The couple moved to Carroll County five years ago from northern California and own an 8-and-a-half acre plot at the foot of a tree-covered hill.
The Burgers had left Harrison at 2 p.m. and had seen smoke as far away as Carrolton. The closer the couple got to their home, the larger the smoke cloud grew.
"It was very disheartening," Tina Burger said. "My initial reaction was panic when I saw the smoke. When we realized it had been on the hill (by our house), I started getting the important things together into a backpack."
Burger said that National Forest Service rangers asked them to be ready in case evacuation was necessary.
"We were running around making arrangements," she said. "I called my mother and told her to pray."
The Burgers, who remodeled their home two years ago, watched as a helicopter tanker poured water on the hillside treeline above their home and Alpena firefighters racked the wooded areas for patches of fire.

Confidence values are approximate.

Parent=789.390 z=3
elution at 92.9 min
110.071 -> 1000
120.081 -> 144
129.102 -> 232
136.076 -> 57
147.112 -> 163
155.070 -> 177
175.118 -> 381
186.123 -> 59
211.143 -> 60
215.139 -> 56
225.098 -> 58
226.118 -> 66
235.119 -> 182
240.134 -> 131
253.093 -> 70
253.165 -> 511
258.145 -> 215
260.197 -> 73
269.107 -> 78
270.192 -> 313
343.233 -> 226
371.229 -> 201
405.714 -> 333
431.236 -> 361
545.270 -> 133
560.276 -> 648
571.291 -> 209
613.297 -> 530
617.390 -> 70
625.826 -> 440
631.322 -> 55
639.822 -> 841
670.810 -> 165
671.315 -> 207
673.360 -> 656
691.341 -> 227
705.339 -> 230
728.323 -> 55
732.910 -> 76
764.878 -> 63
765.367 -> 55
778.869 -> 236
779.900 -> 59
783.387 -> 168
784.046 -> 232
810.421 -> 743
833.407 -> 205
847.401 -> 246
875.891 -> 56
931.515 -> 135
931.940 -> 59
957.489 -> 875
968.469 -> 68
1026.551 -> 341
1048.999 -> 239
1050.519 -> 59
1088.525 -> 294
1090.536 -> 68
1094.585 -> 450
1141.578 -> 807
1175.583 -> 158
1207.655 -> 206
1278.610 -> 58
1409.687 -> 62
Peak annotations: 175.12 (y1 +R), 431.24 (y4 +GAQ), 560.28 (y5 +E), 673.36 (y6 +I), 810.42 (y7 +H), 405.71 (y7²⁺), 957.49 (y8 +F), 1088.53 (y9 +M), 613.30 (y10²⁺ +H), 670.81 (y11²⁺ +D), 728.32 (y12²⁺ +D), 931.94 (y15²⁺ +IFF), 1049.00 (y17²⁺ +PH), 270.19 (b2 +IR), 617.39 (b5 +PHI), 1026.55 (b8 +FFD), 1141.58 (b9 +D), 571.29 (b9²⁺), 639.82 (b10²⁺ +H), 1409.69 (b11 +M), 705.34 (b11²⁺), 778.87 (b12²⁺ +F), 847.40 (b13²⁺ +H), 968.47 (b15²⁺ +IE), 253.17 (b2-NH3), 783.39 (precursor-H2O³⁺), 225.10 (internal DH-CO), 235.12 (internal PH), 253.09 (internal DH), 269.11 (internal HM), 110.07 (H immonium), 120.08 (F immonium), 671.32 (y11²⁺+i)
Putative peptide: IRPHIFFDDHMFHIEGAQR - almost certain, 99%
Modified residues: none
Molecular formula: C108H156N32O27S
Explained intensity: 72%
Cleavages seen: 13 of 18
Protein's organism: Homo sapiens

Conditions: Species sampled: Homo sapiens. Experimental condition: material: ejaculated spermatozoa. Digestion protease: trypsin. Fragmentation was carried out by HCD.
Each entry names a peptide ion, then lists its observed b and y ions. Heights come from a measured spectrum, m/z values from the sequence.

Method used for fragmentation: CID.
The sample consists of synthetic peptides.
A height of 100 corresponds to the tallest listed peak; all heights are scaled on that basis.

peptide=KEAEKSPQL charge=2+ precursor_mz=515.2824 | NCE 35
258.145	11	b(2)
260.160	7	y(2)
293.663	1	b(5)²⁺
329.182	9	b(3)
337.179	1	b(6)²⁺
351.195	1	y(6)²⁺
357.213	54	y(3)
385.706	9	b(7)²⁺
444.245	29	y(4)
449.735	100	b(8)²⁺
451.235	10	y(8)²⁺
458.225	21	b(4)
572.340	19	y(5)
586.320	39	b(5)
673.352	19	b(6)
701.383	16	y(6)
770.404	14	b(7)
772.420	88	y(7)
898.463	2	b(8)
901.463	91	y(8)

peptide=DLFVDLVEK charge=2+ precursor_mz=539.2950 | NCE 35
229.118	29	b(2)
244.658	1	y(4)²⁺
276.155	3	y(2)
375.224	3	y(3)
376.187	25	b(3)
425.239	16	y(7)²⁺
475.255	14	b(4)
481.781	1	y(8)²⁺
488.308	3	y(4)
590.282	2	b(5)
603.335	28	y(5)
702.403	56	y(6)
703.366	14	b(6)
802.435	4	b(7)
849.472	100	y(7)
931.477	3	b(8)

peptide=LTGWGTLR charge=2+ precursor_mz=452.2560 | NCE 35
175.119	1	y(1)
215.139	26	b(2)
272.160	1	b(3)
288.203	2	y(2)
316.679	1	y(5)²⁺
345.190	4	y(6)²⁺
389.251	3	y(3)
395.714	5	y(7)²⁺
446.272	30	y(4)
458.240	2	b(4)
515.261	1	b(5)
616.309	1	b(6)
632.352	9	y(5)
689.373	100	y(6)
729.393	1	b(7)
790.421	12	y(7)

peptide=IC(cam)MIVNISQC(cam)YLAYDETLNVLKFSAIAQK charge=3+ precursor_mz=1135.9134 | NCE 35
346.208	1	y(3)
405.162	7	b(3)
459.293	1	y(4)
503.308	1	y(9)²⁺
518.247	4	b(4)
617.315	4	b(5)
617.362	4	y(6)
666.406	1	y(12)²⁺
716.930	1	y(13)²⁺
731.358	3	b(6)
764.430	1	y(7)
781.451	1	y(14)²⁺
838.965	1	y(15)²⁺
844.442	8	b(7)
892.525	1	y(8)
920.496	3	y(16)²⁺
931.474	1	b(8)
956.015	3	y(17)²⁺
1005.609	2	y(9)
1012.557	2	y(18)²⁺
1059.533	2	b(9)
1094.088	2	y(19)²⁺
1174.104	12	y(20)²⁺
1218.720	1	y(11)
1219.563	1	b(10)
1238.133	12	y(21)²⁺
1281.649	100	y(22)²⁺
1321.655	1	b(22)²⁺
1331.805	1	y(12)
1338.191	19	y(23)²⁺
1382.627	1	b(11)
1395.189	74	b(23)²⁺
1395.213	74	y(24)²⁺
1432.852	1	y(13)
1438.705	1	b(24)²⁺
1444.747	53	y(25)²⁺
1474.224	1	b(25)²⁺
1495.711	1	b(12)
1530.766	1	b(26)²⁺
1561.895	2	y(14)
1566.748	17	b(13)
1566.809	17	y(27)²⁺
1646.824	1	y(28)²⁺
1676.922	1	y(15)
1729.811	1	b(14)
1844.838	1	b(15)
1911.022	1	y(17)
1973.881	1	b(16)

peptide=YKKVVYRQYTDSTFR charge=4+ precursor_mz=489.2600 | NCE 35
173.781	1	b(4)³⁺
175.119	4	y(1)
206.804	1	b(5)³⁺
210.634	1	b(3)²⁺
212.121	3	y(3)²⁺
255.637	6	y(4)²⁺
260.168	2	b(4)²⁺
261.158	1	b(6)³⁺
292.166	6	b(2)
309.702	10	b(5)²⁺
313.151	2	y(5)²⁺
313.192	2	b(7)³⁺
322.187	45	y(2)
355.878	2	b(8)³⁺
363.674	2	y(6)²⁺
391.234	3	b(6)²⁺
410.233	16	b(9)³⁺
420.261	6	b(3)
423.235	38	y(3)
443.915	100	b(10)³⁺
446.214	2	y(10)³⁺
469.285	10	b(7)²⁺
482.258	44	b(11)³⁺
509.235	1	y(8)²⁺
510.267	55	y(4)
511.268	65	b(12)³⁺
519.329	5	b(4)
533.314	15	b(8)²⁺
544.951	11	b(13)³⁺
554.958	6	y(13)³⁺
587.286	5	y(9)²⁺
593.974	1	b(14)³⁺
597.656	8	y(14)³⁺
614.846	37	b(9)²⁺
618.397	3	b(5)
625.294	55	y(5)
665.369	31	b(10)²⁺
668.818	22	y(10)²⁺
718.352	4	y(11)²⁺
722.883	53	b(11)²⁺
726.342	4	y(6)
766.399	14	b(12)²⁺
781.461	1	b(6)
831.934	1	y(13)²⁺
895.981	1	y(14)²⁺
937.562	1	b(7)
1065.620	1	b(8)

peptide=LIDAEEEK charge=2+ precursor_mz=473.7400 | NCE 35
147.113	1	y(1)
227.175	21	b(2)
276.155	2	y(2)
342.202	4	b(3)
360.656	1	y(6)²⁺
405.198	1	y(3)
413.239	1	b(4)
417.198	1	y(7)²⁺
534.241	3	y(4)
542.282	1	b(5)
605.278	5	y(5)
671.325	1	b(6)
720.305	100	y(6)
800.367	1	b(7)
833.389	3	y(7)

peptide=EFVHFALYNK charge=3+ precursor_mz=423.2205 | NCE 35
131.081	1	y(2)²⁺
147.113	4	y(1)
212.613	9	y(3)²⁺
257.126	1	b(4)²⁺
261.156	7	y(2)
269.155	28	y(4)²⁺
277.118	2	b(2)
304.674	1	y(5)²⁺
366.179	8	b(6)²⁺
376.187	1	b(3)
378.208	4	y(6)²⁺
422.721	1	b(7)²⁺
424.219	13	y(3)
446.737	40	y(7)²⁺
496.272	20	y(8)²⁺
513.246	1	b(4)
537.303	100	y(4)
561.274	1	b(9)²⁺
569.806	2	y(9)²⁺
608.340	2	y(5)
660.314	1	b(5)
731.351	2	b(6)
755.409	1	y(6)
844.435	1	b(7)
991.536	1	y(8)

"They told us the fire wasn't encroaching, but when we walked to our fence line, I was amazed how much of an area on our side was burned," Tina Burger said. "There were still hot spots burning."
For two hours, she carried 5-gallon buckets of water around the property, putting out the hot spots. Her husband drove a tractor and graded the edge of the property to stop a potential flare-up.
"I was mainly putting out embers and flames, but the further I got on our property the more burnt it was," she said.
She felt safer when the forest rangers cut a path through the fence on the Burgers property to bulldoze the wide fireline path.
"We realized the danger was over," Burger recalled, clearly relieved.
"It's heartbreaking. We were given the impression that we didn't get that much burned, but it was a disaster."